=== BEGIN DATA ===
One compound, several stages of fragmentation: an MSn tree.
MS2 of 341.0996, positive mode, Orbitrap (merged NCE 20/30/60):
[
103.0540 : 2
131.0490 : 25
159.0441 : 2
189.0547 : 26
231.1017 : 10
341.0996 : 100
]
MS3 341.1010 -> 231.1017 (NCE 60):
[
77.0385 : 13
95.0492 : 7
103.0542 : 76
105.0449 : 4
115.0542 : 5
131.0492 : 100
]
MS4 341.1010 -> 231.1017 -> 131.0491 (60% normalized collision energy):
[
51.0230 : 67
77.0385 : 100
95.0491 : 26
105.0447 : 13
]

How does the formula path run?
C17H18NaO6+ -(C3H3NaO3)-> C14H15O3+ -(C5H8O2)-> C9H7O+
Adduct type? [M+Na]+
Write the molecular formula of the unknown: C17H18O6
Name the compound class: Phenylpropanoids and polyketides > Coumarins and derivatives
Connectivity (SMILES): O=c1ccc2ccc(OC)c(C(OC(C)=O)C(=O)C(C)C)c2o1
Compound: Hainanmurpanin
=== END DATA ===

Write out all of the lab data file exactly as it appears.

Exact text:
One compound, several stages of fragmentation: an MSn tree.
MS2 of 341.0996, positive mode, Orbitrap (merged NCE 20/30/60):
[
103.0540 : 2
131.0490 : 25
159.0441 : 2
189.0547 : 26
231.1017 : 10
341.0996 : 100
]
MS3 341.1010 -> 231.1017 (NCE 60):
[
77.0385 : 13
95.0492 : 7
103.0542 : 76
105.0449 : 4
115.0542 : 5
131.0492 : 100
]
MS4 341.1010 -> 231.1017 -> 131.0491 (60% normalized collision energy):
[
51.0230 : 67
77.0385 : 100
95.0491 : 26
105.0447 : 13
]

How does the formula path run?
C17H18NaO6+ -(C3H3NaO3)-> C14H15O3+ -(C5H8O2)-> C9H7O+
Adduct type? [M+Na]+
Write the molecular formula of the unknown: C17H18O6
Name the compound class: Phenylpropanoids and polyketides > Coumarins and derivatives
Connectivity (SMILES): O=c1ccc2ccc(OC)c(C(OC(C)=O)C(=O)C(C)C)c2o1
Compound: Hainanmurpanin